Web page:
Welcome to Scribd, the world's digital library. Read, publish, and share books and documents. See more
Download
Standard view
Full view
of .
Save to My Library
Look up keyword
Like this
2Activity
0 of .
Results for:
No results containing your search query
P. 1
The Ego-principle (Ahamkara) as a Key Concept in the Samkhyakarika

The Ego-principle (Ahamkara) as a Key Concept in the Samkhyakarika

Ratings: (0)|Views: 32 |Likes:
Published by kartouk
"Classical India Philosophy Reinterpreted"
Article 3 :
The Ego-principle (Ahamkara) as a Key Concept in the Samkhyakarika
Michel Hulin
"Classical India Philosophy Reinterpreted"
Article 3 :
The Ego-principle (Ahamkara) as a Key Concept in the Samkhyakarika
Michel Hulin

More info:

Published by: kartouk on Oct 29, 2011
Copyright:Attribution Non-commercial

Availability:

Read on Scribd mobile: iPhone, iPad and Android.
download as PDF, TXT or read online from Scribd
See more
See less

05/08/2013

pdf

text

original

 
3 
The
Ego-principle
(Aharhkara)
as
a Key Concept in the
Sarhkhyakarika*
Michel Hulin
Every time we try to understand a highly paradoxical systemlike Sarhkhya, that
is
apparently teeming with obscurities andcontradictions of aIl kinds, the temptation is great, almostirresistible, to ascribe its obvious inconsistencies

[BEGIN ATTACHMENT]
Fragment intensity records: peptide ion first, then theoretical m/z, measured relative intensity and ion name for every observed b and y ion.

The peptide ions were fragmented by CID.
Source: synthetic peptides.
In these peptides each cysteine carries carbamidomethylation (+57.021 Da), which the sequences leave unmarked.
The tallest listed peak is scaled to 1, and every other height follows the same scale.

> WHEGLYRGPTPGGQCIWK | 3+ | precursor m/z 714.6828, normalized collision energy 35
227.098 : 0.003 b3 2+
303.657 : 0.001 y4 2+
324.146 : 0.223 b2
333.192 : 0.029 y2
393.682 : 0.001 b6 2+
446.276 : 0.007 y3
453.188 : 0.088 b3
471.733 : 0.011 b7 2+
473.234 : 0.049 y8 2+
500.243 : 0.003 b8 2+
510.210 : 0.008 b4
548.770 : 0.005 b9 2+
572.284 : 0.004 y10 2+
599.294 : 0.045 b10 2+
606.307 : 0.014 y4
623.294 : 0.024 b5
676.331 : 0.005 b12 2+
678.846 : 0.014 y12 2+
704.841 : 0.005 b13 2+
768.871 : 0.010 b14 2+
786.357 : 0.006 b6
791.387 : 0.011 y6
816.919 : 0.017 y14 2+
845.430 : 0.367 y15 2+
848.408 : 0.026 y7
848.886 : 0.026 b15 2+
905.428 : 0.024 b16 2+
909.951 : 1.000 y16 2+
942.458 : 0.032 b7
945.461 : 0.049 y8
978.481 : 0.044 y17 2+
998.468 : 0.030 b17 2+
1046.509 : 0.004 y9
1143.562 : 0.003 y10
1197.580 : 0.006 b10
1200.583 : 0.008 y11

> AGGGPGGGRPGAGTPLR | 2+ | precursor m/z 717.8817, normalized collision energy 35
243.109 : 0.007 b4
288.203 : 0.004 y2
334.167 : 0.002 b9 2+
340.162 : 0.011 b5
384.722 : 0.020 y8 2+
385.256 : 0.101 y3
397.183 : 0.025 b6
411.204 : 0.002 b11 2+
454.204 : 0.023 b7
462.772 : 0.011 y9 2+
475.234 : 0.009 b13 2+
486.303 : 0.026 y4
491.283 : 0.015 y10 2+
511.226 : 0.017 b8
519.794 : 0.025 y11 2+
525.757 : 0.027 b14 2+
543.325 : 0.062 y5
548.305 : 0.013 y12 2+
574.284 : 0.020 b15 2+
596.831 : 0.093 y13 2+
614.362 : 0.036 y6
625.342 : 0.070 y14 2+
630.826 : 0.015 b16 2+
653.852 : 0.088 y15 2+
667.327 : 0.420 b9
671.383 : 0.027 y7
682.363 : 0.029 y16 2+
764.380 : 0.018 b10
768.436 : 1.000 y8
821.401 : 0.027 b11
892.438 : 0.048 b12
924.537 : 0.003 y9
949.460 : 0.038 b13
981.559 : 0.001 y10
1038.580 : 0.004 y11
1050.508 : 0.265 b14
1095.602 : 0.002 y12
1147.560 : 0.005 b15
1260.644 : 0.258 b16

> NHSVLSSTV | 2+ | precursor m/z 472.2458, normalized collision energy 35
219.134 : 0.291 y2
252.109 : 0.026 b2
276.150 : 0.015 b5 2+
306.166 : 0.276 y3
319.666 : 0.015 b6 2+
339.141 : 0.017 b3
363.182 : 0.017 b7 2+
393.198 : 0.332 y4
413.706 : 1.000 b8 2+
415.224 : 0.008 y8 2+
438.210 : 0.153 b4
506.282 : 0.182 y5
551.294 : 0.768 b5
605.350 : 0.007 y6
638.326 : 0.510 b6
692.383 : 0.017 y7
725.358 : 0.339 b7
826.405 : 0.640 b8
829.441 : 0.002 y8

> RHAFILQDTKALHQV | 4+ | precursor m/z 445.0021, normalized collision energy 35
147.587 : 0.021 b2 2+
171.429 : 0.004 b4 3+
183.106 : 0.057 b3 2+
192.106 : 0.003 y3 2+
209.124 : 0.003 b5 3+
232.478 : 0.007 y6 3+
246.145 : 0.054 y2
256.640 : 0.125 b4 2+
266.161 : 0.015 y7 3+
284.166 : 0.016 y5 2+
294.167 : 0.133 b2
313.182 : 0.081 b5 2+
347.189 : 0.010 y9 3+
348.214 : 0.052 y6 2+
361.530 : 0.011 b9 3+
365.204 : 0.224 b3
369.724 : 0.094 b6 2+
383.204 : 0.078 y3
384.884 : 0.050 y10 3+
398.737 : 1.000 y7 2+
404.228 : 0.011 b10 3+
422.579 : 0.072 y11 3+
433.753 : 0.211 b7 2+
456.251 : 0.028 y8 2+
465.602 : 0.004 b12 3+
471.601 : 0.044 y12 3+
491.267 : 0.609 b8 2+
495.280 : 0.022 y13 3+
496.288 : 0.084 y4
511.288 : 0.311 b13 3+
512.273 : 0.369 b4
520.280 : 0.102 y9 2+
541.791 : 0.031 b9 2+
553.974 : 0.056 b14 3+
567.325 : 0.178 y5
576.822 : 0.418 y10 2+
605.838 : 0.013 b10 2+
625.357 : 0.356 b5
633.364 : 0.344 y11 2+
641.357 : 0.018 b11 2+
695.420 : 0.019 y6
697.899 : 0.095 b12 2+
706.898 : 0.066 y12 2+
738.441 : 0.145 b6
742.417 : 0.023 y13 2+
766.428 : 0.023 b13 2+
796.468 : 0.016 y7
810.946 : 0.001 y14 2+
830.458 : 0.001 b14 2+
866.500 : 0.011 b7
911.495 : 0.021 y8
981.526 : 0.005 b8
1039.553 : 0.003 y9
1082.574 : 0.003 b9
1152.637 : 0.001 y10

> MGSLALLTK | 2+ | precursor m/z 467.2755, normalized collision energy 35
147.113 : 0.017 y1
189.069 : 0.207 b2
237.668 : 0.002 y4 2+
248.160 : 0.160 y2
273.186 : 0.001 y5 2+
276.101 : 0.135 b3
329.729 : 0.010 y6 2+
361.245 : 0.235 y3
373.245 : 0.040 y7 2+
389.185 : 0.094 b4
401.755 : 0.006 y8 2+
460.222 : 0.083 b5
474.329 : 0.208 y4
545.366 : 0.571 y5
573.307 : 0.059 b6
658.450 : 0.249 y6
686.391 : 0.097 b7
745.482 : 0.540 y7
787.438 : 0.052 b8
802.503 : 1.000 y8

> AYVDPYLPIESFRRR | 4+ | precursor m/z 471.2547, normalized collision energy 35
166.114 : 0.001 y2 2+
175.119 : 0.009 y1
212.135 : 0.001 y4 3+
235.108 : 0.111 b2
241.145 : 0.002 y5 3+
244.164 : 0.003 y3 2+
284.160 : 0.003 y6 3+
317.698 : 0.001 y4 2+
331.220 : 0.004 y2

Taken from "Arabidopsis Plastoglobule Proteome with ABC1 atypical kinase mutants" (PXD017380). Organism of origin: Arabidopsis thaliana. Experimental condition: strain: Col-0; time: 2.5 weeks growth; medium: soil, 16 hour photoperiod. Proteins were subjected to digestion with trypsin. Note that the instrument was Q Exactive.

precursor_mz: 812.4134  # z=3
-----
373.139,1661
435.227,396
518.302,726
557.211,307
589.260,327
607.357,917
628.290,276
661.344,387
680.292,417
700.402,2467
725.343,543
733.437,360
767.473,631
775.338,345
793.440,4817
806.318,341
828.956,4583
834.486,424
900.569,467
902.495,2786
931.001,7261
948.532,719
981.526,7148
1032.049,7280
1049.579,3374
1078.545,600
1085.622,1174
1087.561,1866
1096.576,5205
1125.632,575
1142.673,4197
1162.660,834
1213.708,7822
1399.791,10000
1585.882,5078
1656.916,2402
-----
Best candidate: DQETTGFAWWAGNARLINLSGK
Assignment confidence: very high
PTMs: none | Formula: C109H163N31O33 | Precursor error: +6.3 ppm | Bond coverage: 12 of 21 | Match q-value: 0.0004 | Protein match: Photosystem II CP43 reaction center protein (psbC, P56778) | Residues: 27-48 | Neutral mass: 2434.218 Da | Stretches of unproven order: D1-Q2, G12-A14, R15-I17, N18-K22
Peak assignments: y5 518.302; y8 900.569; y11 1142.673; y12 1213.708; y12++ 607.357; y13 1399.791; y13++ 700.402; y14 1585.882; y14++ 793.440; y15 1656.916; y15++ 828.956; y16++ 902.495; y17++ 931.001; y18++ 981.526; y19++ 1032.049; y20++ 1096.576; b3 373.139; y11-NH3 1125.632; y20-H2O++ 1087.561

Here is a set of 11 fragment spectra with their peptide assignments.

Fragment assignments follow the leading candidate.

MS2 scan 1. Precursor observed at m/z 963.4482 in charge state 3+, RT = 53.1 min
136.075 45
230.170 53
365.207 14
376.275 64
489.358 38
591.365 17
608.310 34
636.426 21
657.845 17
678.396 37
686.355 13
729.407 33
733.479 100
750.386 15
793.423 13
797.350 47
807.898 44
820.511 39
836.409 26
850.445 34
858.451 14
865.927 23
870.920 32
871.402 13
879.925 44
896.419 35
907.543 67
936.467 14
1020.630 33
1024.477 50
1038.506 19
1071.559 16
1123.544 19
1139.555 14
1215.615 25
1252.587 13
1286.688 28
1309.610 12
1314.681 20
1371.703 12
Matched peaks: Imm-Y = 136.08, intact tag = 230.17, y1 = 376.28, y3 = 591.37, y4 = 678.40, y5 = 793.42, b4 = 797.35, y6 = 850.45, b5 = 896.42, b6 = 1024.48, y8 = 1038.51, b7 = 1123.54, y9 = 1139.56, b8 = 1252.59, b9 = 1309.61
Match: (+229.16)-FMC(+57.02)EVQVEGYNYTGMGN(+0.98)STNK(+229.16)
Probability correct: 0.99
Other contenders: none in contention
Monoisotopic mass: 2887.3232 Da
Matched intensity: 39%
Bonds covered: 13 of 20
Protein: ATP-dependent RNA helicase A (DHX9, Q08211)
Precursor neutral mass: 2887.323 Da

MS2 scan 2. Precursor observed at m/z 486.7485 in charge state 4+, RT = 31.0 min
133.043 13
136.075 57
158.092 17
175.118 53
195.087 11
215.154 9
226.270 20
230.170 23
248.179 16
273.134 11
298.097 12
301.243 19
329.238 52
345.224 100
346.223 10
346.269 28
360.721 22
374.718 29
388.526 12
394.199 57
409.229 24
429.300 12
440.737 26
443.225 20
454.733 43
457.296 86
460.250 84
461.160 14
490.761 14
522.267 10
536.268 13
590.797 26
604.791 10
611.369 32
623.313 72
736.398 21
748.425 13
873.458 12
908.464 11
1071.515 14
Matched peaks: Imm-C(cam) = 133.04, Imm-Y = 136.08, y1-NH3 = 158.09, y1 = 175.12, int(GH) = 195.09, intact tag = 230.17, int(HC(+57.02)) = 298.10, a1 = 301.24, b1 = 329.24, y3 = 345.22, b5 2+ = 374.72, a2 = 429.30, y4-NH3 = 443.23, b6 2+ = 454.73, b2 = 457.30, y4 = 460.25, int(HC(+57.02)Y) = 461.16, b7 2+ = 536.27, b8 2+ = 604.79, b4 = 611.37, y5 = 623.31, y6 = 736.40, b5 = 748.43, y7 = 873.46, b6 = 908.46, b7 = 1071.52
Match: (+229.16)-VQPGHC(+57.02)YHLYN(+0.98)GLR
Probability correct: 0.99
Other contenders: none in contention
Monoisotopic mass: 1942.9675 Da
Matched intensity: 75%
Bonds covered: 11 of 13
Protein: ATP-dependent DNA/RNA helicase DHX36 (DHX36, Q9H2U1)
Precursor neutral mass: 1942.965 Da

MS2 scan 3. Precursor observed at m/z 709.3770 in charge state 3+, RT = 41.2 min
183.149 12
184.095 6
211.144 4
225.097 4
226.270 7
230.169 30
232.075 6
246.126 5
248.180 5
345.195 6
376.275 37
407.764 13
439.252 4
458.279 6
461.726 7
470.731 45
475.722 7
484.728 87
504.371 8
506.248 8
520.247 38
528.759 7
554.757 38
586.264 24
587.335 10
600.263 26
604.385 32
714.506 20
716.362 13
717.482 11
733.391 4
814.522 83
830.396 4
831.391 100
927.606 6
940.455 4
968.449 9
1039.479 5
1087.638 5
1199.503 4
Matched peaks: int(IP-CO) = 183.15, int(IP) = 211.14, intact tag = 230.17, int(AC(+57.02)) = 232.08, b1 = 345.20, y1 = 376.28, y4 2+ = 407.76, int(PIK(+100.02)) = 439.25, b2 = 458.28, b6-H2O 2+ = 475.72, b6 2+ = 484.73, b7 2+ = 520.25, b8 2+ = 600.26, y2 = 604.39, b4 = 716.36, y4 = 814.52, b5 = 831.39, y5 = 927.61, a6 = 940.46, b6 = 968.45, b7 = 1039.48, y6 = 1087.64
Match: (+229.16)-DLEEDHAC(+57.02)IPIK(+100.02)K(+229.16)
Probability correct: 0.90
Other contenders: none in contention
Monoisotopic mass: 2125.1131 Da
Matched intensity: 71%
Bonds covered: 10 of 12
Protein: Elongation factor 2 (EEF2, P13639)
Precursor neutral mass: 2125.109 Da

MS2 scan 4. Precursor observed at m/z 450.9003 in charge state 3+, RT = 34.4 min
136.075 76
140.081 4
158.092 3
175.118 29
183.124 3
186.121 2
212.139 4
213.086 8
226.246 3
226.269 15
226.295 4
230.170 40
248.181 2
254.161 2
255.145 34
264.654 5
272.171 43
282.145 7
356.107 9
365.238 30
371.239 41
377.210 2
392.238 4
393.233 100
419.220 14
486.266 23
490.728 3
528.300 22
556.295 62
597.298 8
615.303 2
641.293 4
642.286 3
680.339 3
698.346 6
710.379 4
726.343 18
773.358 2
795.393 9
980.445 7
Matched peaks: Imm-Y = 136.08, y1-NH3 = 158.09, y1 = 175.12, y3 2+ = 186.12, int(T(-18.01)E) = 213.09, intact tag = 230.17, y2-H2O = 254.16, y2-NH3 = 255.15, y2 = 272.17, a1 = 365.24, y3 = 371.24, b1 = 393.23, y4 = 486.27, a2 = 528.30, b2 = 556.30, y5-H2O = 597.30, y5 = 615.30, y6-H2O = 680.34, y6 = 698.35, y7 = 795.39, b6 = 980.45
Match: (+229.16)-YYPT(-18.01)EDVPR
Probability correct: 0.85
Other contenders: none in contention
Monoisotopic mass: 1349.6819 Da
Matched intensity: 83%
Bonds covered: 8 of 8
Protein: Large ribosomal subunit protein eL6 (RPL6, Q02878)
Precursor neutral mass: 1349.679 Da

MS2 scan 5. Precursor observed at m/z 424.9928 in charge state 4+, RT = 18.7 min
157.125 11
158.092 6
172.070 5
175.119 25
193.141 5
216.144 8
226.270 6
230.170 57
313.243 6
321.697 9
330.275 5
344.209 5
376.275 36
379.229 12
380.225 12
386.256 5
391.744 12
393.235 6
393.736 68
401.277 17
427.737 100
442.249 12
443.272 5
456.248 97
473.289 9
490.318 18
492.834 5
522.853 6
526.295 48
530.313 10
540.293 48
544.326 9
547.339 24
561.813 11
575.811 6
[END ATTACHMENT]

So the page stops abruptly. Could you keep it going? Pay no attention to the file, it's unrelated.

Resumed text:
to
the externalcircumstances of its formation. Precisely in the case of Sarhkhya,
we
know aIl too weIl how intricate
and
even
Il
chao tic" ils"pre-history" may have been. Nethertheless, this type of purelyhistorical explanation runs the danger of reducing the doctrineto a hopeless mixture of
fundamentally heterogeneous
elements.
On the
other hand,
a strictly philosophicalinterpretation runs the opposite danger of dogmatically andarbitrarily reading into the text the interpreter's
own
views.However, there
is
perhaps a third
way:
that
is
trying to exhaustevery possibility of interpreting a system from inside, in termsof its own immanent logic,
and
only after that turning
to
theavailable historical data in order to somehow account for theremaining irreducible inconsistencies. That's the way we are
* 
Originally published as "Reinterpreting aharhkâra as a possibleway of solving the riddle of Sârhkhya metaphysics" in
Asiatische
Studien,
LIlI 3, 1999.
 
49
8
Classical
lndian
Philosophy
Reinterpreted
going to follow here while tackling the classical problem ofthe so-called ambiguity of
tattvas
in the
Samkhyakarika:
are they,all things considered, psychological or cosmic in themselves?
Our approach
is
ratherunorthodox and
may even
appear
exceedingly speculative at places, but it's a tentative one, thathas no claim whatsoever to final certainty. What 1 would liketo suggest
is
that classical 5âIhkhya should not be consideredas
"dead
stuff," a matter of mere scholarly knowledge,
but
that it still makes sense to draw some intellectual and spiritualinspiration from il.
ln
this context, 1 would like first to mention briefly theposition upheld by Rodney
J.
Parrot
(1986)
in his article "TheProblem of 5aIhkhya
tattvas."l
Focusing on
karikas
22
to
24
which describe the emergence first of
buddhi,
then of
ahamkara
out of it, and finally of the immediate products of
ahamkara,
he rightly points
out
the impossibility of interpreting thoseentities -"judgement"
and
"ego-feeling" in his translationeither as personal' or as cosmic. In the first
ca~e,